# Grade School Revisited: How To Multiply Two Numbers Great Theoretical Ideas In Computer Science Anupam Gupta Danny Sleator CS 15-251 Fall 2010 Lecture.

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Grade School Revisited: How To Multiply Two Numbers Great Theoretical Ideas In Computer Science Anupam Gupta Danny Sleator CS 15-251 Fall 2010 Lecture 22Nov 4, 2010Carnegie Mellon University

+ T(n) = amount of time grade school addition uses to add two n-bit numbers * * * * * * * * * * * * * * * * Time complexity of grade school addition T(n) is linear: T(n) = c 1 n

Time complexity of grade school multiplication T(n) = The amount of time grade school multiplication uses to multiply two n-bit numbers T(n) is quadratic: T(n) = c 2 n 2 X * * * * * * * * * * * * * * * * * * * * * * * * * * * * n2n2

# of bits in the numbers timetime Grade School Addition: Linear time Grade School Multiplication: Quadratic time No matter how dramatic the difference in the constants, the quadratic curve will eventually dominate the linear curve

Our Goal We want to define time in a way that transcends implementation details and allows us to make assertions about grade school addition in a very general yet useful way.

A given algorithm will take different amounts of time on the same inputs depending on such factors as: –Processor speed –Instruction set –Disk speed –Brand of compiler Roadblock ???

On any reasonable computer, adding 3 bits and writing down the two bit answer can be done in constant time Pick any particular computer M and define c to be the time it takes to perform on that computer. Total time to add two n-bit numbers using grade school addition: cn [i.e., c time for each of n columns]

On another computer M, the time to perform may be c. Total time to add two n-bit numbers using grade school addition: cn [c time for each of n columns]

The fact that we get a line is invariant under changes of implementations. Different machines result in different slopes, but the time taken grows linearly as input size increases. # of bits in the numbers timetime Machine M: cn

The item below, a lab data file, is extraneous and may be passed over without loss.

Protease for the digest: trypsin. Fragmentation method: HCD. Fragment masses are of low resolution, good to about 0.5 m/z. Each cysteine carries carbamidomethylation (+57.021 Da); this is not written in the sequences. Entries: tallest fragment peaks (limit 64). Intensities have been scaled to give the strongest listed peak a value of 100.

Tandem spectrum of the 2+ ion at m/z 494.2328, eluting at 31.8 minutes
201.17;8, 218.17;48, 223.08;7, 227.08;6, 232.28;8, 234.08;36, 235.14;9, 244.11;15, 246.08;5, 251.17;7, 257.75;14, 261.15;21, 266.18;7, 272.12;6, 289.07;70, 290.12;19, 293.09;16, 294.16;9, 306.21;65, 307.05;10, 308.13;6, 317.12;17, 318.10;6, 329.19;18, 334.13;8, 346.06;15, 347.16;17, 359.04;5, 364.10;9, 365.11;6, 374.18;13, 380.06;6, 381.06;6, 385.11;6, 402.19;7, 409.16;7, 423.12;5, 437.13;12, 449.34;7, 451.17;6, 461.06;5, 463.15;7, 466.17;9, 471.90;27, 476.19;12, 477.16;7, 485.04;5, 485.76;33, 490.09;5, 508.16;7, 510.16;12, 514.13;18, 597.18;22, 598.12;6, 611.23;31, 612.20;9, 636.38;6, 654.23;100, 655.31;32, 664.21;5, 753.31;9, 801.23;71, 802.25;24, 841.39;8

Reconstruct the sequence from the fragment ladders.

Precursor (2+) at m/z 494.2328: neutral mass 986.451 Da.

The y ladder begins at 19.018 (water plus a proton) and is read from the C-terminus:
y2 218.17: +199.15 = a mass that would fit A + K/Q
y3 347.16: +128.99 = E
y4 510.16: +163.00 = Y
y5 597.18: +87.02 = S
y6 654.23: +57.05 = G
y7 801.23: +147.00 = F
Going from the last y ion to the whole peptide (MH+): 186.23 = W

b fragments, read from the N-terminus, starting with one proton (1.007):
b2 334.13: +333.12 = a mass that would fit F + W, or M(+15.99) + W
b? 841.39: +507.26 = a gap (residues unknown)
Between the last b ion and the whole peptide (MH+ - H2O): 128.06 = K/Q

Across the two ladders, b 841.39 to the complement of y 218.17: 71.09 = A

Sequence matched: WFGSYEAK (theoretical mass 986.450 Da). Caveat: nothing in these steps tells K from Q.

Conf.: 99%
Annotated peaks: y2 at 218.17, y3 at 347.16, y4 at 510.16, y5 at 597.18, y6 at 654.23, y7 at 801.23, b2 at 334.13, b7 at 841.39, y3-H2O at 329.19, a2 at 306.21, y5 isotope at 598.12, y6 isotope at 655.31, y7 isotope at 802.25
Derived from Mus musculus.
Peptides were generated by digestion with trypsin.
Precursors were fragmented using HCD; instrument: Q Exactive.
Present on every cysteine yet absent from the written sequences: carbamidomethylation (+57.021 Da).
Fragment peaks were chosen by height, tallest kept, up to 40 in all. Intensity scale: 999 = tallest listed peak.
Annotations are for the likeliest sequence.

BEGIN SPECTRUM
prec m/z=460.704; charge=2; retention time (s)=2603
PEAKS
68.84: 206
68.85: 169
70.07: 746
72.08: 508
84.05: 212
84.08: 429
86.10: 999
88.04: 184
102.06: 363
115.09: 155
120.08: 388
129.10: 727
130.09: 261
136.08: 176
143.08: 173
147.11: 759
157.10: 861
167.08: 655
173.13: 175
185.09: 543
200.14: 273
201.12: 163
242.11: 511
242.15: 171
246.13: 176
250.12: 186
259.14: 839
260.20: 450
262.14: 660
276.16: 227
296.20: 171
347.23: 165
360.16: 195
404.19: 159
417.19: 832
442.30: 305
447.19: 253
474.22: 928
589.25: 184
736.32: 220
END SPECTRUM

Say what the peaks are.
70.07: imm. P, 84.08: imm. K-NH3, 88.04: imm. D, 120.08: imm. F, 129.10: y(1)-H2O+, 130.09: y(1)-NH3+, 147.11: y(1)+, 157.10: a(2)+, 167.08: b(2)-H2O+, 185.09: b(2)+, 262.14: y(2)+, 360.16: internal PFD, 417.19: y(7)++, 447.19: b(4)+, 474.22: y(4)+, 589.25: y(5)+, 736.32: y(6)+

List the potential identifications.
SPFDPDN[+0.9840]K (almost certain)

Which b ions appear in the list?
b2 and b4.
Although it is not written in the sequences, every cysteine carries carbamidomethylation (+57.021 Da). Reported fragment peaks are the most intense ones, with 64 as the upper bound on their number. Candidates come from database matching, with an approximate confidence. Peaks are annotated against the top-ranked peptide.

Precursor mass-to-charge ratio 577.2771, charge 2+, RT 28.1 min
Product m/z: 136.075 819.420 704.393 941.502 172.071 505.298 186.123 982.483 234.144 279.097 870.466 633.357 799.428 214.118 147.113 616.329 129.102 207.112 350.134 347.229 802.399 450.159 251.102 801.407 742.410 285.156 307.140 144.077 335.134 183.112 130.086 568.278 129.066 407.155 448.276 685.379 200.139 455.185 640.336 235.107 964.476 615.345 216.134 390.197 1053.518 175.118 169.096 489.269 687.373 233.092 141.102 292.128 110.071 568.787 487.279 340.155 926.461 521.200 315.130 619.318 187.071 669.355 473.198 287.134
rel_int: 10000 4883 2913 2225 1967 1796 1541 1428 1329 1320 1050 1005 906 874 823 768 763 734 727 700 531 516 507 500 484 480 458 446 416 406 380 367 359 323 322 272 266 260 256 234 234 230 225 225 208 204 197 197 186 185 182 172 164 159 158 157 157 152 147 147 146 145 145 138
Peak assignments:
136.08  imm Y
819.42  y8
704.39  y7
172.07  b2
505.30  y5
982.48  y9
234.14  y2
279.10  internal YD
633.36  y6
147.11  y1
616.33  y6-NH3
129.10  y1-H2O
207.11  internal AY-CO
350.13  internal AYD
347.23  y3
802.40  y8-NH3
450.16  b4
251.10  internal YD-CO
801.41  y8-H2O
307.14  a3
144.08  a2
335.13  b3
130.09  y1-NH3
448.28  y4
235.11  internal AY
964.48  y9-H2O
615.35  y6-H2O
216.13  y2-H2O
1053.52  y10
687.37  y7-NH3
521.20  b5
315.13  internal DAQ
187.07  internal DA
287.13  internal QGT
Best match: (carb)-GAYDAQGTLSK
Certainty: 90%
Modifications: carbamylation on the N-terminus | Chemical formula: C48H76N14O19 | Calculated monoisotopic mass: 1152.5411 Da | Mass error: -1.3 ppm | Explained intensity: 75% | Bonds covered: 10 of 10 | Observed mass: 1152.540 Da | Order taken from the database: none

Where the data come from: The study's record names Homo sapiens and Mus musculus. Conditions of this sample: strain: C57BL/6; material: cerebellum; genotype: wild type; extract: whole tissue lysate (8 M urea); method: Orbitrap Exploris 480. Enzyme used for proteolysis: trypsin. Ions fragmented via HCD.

Thus we arrive at an implementation-independent insight: Grade School Addition is a linear time algorithm This process of abstracting away details and determining the rate of resource usage in terms of the problem size n is one of the fundamental ideas in computer science.

Time vs Input Size For any algorithm, define Input Size = # of bits to specify its inputs. Define TIME n = the worst-case amount of time used by the algorithm on inputs of size n We often ask: What is the growth rate of Time n ?

X * * * * * * * * * * * * * * * * * * * * * * * * * * * * n2n2 How to multiply 2 n-bit numbers.

X * * * * * * * * * * * * * * * * * * * * * * * * * * * * n2n2 How to multiply 2 n-bit numbers. The total time is bounded by cn 2 (abstracting away the implementation details).

# of bits in the numbers timetime Grade School Addition: Linear time Grade School Multiplication: Quadratic time No matter how dramatic the difference in the constants, the quadratic curve will eventually dominate the linear curve

How much time does it take to square the number n using grade school multiplication?

Grade School Multiplication: Quadratic time # of bits in numbers timetime Input size is measured in bits, unless we say otherwise. c(log n) 2 time to square the number n

Worst Case Time Worst Case Time T(n) for algorithm A: T(n) = Max [all permissible inputs X of size n] Runtime(A,X) Runtime(A,X) = Running time of algorithm A on input X.

If T(n) is not polynomial, the algorithm is not efficient: the run time scales too poorly with the input size. This will be the yardstick with which we will measure efficiency.

Multiplication is efficient, what about reverse multiplication? Lets define FACTORING(N) to be any method to produce a non-trivial factor of N, or to assert that N is prime.

Factoring The Number N By Trial Division Trial division up to N for k = 2 to N do if k | N then return N has a non-trivial factor k return N is prime c N (logN) 2 time if division is c (logN) 2 time Is this efficient? No! The input length n = log N. Hence were using c 2 n/2 n 2 time.

Can we do better? We know of methods for FACTORING that are sub-exponential (about 2 n1/3 time) but nothing efficient.

Notation to Discuss Growth Rates For any monotonic function f from the positive integers to the positive integers, we say f = O(n) or f is O(n) If some constant times n eventually dominates f [Formally: there exists a constant c such that for all sufficiently large n: f(n) cn ]